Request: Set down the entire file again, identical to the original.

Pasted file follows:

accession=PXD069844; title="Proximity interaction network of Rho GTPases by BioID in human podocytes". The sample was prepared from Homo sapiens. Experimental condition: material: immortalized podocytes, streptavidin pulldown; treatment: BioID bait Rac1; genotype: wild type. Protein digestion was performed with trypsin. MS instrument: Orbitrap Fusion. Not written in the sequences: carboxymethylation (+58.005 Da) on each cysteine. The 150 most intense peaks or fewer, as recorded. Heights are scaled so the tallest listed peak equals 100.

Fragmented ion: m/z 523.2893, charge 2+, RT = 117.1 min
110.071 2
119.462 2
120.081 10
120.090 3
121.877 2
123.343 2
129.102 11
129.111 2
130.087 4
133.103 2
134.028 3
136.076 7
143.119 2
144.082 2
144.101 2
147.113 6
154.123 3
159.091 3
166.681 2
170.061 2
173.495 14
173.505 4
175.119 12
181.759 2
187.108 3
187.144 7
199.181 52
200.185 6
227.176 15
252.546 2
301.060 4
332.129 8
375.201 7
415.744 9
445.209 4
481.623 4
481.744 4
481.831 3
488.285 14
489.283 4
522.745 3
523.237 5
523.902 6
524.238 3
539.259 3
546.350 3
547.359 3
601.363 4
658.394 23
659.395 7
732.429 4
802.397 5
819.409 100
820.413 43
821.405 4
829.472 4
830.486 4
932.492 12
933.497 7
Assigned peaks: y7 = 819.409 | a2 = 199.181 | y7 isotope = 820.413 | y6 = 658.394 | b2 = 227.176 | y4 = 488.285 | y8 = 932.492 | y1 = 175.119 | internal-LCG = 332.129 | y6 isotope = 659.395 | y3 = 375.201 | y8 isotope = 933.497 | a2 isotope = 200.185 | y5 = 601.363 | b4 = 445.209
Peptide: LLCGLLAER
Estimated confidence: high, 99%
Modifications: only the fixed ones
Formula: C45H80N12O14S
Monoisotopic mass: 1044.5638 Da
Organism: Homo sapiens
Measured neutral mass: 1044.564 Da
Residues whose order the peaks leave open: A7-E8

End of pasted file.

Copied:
accession=PXD069844; title="Proximity interaction network of Rho GTPases by BioID in human podocytes". The sample was prepared from Homo sapiens. Experimental condition: material: immortalized podocytes, streptavidin pulldown; treatment: BioID bait Rac1; genotype: wild type. Protein digestion was performed with trypsin. MS instrument: Orbitrap Fusion. Not written in the sequences: carboxymethylation (+58.005 Da) on each cysteine. The 150 most intense peaks or fewer, as recorded. Heights are scaled so the tallest listed peak equals 100.

Fragmented ion: m/z 523.2893, charge 2+, RT = 117.1 min
110.071 2
119.462 2
120.081 10
120.090 3
121.877 2
123.343 2
129.102 11
129.111 2
130.087 4
133.103 2
134.028 3
136.076 7
143.119 2
144.082 2
144.101 2
147.113 6
154.123 3
159.091 3
166.681 2
170.061 2
173.495 14
173.505 4
175.119 12
181.759 2
187.108 3
187.144 7
199.181 52
200.185 6
227.176 15
252.546 2
301.060 4
332.129 8
375.201 7
415.744 9
445.209 4
481.623 4
481.744 4
481.831 3
488.285 14
489.283 4
522.745 3
523.237 5
523.902 6
524.238 3
539.259 3
546.350 3
547.359 3
601.363 4
658.394 23
659.395 7
732.429 4
802.397 5
819.409 100
820.413 43
821.405 4
829.472 4
830.486 4
932.492 12
933.497 7
Assigned peaks: y7 = 819.409 | a2 = 199.181 | y7 isotope = 820.413 | y6 = 658.394 | b2 = 227.176 | y4 = 488.285 | y8 = 932.492 | y1 = 175.119 | internal-LCG = 332.129 | y6 isotope = 659.395 | y3 = 375.201 | y8 isotope = 933.497 | a2 isotope = 200.185 | y5 = 601.363 | b4 = 445.209
Peptide: LLCGLLAER
Estimated confidence: high, 99%
Modifications: only the fixed ones
Formula: C45H80N12O14S
Monoisotopic mass: 1044.5638 Da
Organism: Homo sapiens
Measured neutral mass: 1044.564 Da
Residues whose order the peaks leave open: A7-E8